The Advance Agreement: Take Control of the Sales Process


(By Pat Bryson) We call one of the most powerful sales techniques you can employ the “Advance Agreement.” Although it is not difficult to master, the Advance Agreement requires a strong salesperson to put it into practice. There are no “wimps” allowed here.

You should use this technique when you begin your needs analysis meeting with your client. You can also use it at the beginning of your presentation appointment. It allows you to take control of the meeting and to set the agenda for what will happen in the next hour or so.

If you are one of the brave few, you can add substantially to your closing results by using the Advance Agreement.

Begin with “thanks”: “Mr./Ms. Client, thank you for inviting me in today.”  Note the use of the word “inviting.”  It is important because you do not treat rudely those whom you invite into your home or place of business. You are setting the stage for a polite encounter with your client. 

Establish “time”: “Mr./Ms. Client, how much time do you see us spending together today?” You are establishing the time frame. If they say, “thirty minutes,” then make sure that you stop after thirty minutes to recheck their time. Even if you are not finished, make sure that it is OK with them to continue. If not, come back another time. If they permit you to go ahead, do so.

A good needs analysis appointment will take at least 30 minutes. I’ve had them go 90 minutes. If you are using the Advance Agreement in the presentation stage, make sure you have at least 45 minutes. You don’t want to get in the middle of your presentation and have your client need to leave.

Next, establish their agenda: “Mr./Ms. Client, what would you like to accomplish in our meeting today?” During the needs analysis, listen to what they have to say. Take notes. Either address their concerns during your time together that day or let them know that you will address them at a later time. Either way, you will learn what is important to your client.

Let them know your purpose: “Mr./Ms. Client, I’m sure you will have some questions for me, and I have some questions for you. By the end of our meeting today, we should have a good idea if we should continue to work together or not. I hope that we may continue, but if not, please tell me ‘No.’ I’m ok with ‘No.’”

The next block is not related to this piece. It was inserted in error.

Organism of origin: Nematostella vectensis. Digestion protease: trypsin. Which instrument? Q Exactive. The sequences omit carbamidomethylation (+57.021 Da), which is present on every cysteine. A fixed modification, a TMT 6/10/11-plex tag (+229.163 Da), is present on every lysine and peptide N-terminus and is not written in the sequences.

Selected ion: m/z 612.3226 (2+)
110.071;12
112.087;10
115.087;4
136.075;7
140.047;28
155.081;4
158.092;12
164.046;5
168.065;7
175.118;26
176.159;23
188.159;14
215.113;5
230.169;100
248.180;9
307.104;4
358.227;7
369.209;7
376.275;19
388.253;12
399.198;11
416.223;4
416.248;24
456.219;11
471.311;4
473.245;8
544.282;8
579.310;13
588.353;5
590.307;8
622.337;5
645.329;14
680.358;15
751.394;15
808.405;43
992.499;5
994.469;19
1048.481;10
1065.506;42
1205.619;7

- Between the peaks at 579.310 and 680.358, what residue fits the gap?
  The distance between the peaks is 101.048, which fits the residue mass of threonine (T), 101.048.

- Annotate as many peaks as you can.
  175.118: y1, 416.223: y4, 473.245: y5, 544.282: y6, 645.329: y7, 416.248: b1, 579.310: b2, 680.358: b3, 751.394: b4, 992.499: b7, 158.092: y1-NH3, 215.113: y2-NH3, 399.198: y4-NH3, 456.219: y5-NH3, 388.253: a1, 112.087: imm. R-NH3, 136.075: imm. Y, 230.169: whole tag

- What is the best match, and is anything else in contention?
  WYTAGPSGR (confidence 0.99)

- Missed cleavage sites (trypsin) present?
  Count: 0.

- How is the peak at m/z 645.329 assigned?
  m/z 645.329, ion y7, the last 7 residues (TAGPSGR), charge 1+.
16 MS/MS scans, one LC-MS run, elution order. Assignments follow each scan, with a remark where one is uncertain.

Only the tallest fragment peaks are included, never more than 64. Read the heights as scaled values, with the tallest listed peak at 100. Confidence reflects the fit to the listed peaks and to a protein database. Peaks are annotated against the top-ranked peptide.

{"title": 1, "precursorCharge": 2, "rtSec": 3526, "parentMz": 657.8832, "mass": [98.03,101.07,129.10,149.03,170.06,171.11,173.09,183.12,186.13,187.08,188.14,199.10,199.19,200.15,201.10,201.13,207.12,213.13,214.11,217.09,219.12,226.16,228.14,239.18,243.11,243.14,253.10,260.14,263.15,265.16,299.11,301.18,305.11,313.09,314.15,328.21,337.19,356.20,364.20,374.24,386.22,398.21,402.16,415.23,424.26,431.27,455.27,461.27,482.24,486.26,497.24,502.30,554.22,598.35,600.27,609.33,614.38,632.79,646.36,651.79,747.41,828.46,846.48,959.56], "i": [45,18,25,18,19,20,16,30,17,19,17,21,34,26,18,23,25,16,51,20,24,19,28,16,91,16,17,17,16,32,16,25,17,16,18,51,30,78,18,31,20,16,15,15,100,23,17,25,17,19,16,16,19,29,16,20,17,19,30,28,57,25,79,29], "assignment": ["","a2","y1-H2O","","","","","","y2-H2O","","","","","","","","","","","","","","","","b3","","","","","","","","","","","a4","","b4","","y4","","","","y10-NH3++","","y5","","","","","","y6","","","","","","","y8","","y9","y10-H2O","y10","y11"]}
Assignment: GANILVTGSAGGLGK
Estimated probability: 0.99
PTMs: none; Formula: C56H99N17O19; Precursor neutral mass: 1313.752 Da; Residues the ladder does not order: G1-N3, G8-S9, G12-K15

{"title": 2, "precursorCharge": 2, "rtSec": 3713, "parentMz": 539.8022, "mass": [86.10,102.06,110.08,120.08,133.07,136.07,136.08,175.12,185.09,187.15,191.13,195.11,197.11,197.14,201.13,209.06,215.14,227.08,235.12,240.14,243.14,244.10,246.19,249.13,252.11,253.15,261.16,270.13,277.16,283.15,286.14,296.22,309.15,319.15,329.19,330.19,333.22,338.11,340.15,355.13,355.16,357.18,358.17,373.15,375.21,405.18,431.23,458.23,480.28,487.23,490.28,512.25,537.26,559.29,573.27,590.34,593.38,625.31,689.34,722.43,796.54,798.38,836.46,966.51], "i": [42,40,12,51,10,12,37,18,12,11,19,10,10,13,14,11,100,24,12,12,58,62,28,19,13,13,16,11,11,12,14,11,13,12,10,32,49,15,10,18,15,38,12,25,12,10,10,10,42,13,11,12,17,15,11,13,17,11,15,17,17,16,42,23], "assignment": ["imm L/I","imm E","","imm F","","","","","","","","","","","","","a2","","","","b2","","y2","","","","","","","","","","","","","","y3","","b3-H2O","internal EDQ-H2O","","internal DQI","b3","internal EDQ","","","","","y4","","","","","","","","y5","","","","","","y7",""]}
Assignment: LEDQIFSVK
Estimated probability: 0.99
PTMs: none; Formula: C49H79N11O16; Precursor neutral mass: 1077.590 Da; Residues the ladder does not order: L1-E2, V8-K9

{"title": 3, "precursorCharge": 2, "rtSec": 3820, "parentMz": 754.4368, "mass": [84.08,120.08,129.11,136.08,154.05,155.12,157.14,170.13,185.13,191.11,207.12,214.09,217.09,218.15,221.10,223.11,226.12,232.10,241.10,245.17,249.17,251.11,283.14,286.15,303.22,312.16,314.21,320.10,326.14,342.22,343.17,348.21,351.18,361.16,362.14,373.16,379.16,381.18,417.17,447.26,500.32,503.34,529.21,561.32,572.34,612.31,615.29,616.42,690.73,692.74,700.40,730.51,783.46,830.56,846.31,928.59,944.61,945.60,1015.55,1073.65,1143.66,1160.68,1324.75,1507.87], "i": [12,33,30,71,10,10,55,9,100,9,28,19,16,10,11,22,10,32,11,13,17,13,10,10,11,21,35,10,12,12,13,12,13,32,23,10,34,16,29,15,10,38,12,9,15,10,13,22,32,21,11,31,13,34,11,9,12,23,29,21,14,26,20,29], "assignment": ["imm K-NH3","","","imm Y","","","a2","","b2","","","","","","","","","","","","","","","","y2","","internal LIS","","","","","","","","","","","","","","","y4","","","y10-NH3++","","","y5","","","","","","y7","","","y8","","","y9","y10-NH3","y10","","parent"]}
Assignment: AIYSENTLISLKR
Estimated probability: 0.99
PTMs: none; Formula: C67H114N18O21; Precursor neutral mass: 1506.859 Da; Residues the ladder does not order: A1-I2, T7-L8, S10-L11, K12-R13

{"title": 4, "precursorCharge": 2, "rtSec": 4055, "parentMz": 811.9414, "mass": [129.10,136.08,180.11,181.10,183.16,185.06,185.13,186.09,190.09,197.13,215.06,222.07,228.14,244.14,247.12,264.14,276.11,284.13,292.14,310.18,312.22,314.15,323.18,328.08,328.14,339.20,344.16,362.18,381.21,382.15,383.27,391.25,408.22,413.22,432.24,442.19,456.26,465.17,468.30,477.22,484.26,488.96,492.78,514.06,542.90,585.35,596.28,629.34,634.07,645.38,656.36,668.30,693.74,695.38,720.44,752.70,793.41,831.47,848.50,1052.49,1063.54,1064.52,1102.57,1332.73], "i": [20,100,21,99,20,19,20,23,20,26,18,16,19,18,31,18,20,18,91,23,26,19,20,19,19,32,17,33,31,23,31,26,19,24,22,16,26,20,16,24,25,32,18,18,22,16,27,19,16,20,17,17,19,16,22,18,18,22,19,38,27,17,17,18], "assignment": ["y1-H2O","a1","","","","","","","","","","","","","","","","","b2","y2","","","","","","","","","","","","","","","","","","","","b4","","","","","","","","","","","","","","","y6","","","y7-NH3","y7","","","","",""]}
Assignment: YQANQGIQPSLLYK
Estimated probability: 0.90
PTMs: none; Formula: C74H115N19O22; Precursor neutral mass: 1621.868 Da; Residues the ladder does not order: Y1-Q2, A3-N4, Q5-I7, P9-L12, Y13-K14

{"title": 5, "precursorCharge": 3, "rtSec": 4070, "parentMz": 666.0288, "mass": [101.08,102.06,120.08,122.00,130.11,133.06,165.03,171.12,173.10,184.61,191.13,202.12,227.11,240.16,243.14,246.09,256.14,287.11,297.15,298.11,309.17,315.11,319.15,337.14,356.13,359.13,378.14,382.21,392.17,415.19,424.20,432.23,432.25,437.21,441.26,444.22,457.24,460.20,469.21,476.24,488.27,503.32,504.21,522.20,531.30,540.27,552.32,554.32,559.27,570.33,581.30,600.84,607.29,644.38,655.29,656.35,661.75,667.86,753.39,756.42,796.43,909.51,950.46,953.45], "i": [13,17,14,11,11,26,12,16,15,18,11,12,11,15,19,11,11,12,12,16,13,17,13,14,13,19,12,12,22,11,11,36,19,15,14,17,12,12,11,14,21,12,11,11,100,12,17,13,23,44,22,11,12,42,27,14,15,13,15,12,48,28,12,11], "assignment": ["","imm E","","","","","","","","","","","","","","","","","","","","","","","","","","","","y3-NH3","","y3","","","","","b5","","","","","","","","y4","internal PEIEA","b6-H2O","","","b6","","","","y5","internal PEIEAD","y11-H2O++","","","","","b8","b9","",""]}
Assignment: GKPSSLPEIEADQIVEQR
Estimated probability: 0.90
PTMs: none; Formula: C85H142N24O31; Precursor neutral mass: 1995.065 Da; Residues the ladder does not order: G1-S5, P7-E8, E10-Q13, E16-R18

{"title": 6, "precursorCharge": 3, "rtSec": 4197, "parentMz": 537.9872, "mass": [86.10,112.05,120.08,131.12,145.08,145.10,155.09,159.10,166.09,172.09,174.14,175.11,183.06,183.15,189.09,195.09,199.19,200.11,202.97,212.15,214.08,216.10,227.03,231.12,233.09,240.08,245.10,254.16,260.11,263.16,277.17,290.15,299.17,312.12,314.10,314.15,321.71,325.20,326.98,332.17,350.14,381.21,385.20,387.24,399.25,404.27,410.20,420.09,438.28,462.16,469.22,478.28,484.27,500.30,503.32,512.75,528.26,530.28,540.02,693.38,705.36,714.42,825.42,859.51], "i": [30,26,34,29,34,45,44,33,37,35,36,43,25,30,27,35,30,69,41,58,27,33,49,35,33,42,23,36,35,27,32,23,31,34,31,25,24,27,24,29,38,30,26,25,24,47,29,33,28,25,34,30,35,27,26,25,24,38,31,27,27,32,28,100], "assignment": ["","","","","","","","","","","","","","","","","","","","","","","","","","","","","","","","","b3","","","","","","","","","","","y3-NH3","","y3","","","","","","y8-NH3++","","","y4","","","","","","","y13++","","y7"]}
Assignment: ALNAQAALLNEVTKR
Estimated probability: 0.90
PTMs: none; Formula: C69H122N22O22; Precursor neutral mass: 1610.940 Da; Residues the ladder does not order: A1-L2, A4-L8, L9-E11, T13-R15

Why do we say this? Because some prospects feel it is rude to say, “No,” so they won’t. But they won’t say, “Yes,” either. We give them permission to end our involvement at the needs analysis meeting. Sometimes, YOU are the one who will end your involvement if you feel this business is not a good prospect for you. 

If you are using the Advance Agreement in the presentation phase, you will want to add these lines:

“Has anything changed substantially since we last spoke?”

If nothing has changed, the agreements and budget you set in the needs analysis meeting should still hold true.

Is there any reason you can’t make a “Yes” or “No” decision today?”

You have now taken control of the meeting. You have gotten rid of one of the most common stalls we hear (I want to think about it) before you even begin the presentation. 

Your greatest fear (if you have one): “Mr./Ms. Client, my greatest fear is…” Perhaps it is that they will not invest enough money to be successful in their advertising plan. Perhaps it is that they will feel your station doesn’t have enough listeners. Perhaps you think they may feel your rates are too high. Perhaps you know there has been a problem with this client in the past. Whatever it is, get it on the table early. You cannot answer hidden objections and like a splinter in your finger, they will continue to fester.

The Advance Agreement is a powerful technique that allows you to take control of the sales process. You may now guide your prospect through the steps of a sale. Those salespeople who have adopted this technique have seen increases in their closing ratios. Remember, sales excellence comes to those who execute the sales process well.

Pat Bryson is the CEO of Bryson Broadcasting International, a consulting firm that works with sales managers and salespeople to raise revenue. She is the author of two books, “A Road Map to Success in High-Dollar Broadcast Sales” and “Successful Broadcast Sales: Thriving in Change” available on her website. Read Pat’s Radio Ink archives here.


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